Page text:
Once we allow for the possibility of the divine, it is only natural to try to understand just what it is we are talking about.
I don’t think it is entirely controversial to say that we Mormons don’t do mystery very well. In fact, I have sat in many Sunday School and early-morning seminary classes where the very idea that Truth could be mysterious was ridiculed. One of the founding principles of the faith was that many “plain and precious” had been lost. Mormons talk about the “Great Apostasy” — the period of time from shortly after the death of Christ and his original disciples up until 1820 and Joseph Smith’s divine encounter — as a time when evil and designing (or perhaps well-intentioned but Satanically influenced) men twisted the meaning of simple gospel truths and transmogrified them into something mysterious and incomprehensible (for a more charitable discussion of the relationship between Mormonism and the creeds of the wider Christian world, see this).
This is a compelling narrative (and would have been perhaps especially resonant with the virulent anti-Catholicism of Joseph’s day), but I think it is at least possible that the pendulum has swung too far away from the mysterious.
The manual’s very brief discussion of the nature of God first makes the point that man was created in the image of God, and therefore, to quote its anonymous authors, “[God’s] eternal spirit”–like ours–“is housed in a tangible body of flesh and bones.” This straightforward, but radical, reading of Genesis seems to shock and scandalize the broader Christian community (do a google search for Lorenzo Snow’s famous couplet for a taste of the controversy).
I really love some of the implications of this heretical theology. Terryl Givens enunciates this well, “That God has a heart that beats in sympathy with ours is the truth that catalyzes millions—that he feels real sorrow, rejoices with real gladness, and weeps real tears. This, as Enoch learned, is an awful, terrible, yet infinitely comforting truth” (from this article).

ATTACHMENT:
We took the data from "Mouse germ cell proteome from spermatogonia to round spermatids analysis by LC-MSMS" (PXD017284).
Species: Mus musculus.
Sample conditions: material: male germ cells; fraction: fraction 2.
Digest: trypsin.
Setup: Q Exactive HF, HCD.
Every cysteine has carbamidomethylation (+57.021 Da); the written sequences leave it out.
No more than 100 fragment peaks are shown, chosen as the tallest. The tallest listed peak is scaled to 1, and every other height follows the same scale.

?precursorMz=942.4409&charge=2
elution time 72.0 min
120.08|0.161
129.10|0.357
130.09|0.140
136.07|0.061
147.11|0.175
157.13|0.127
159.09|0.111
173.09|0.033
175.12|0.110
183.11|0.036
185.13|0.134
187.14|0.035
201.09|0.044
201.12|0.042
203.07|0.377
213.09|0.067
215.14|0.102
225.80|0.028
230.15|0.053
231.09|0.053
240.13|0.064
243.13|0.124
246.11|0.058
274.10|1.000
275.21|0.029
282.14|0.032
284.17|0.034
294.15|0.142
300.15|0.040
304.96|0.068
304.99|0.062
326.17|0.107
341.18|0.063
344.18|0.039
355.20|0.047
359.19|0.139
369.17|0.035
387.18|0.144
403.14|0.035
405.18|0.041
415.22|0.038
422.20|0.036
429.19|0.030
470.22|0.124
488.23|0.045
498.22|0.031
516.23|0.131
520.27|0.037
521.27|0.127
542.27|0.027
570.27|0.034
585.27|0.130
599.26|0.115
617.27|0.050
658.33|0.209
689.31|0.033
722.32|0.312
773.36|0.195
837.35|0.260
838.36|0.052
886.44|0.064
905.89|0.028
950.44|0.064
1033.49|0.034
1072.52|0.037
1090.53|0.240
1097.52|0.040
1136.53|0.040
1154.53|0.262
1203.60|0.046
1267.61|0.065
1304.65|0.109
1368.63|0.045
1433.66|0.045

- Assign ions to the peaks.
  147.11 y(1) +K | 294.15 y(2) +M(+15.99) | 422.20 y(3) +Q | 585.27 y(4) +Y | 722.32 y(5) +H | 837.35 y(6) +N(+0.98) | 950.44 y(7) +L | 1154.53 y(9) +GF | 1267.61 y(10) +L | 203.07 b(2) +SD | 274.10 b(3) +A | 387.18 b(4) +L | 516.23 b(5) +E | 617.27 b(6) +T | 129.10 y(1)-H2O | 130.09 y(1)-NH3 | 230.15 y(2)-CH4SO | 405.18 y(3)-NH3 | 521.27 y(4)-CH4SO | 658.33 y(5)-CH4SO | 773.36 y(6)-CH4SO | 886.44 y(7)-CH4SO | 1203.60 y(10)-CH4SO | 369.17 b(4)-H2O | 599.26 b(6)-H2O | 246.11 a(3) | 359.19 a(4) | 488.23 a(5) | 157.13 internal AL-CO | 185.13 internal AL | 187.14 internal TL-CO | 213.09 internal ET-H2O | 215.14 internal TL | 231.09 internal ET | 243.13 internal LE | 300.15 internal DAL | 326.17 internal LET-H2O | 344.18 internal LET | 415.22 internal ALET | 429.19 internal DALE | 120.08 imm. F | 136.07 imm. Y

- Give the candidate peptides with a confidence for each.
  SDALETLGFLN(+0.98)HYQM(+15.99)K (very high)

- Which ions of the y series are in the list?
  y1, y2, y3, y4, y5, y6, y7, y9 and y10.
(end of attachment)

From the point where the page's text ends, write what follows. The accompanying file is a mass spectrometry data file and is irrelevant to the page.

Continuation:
But I think we sometimes take this to ridiculous extremes.
On one hand, it is
sometimes often used as a way to deny the empirically demonstrable reality of human evolution (ask yourself if you really believe that God has nostrils — lungs? lower intestines? For that matter, is God fully equipped with vestigial organs?).
This also sometimes takes us to places that would really be better left un-speculated upon. For some reason, it was very important to Bruce McConkie’s worldview that God was in the most literal sense the father of Jesus Christ. Now, McConkie was fantastically, spectacularly, and utterly wrong on many, many occasions (you really have to admire the ballsy-ness that led him to publish Mormon Doctrine in the first place), and it is perhaps unfair to trot out some of his sillier ideas. But no one ever accused bloggers of being fair. I won’t delve any further into the lurid details here, but it should be sufficient to say that I think this kind of “doctrine” is entirely unhelpful.
Most seriously however, I think there is a real danger in having a god that is too familiar. Perhaps only because it is fresh on my mind, let me appeal to the mystics once again. Armstrong discusses mysticism as a way of combating the idolatrous impulse–the desire to create god in our image. It seems to me that one of the great advantages of leaving a little mystery in God’s nature is that it restores some of the “divine distance” (to borrow from Givens again) that Joseph Smith enthusiastically closed wherever possible. The mystic traditions acknowledge that God is too big for any one person to hold in his or her imagination. The cocksure pronouncements of Mormons (pest personified in my mind my Elder McConkie) have a tendency to quickly slide into arrogance, and we might do well to back off from overconfidence in the face of the divine.
One of the things that I find most engaging about god in the mystical tradition is the vastness that I find there. It is analogous to what I find great about poetry — by jarring us out of our normal ways of thinking, it hints at transcendent truth. Similarly with the mystical. If we too readily assume that we know what Joseph was talking about when he said that God is “an exalted man” who “sits enthroned in yonder heavens,” we risk closing the door on truths that cannot be spoken.
A masculine god?
A final problem… in the short 11 sentences in this section, I count no less than 11 masculine pronouns with reference to God.
One of the great tragedies of the “mainstreaming” of Mormonism is the way in which we seem intent on erasing some of the most beautiful elements of our theology. I am not the first to comment on the absence of the divine feminine from the most recent edition of the manual. In past editions of the manual, one could find Her between the lines in references to “heavenly parents,” but even those have been removed in the 2011 version.
Others have made the case for a more prominent role for a feminine counterpart to the traditional image of god, and I feel like any attempt by me to add to what has already been said on the topic would be inadequate.
The God that I believe in is far bigger than the parochial, white-bearded kingly father-figure that we have foisted upon us at times.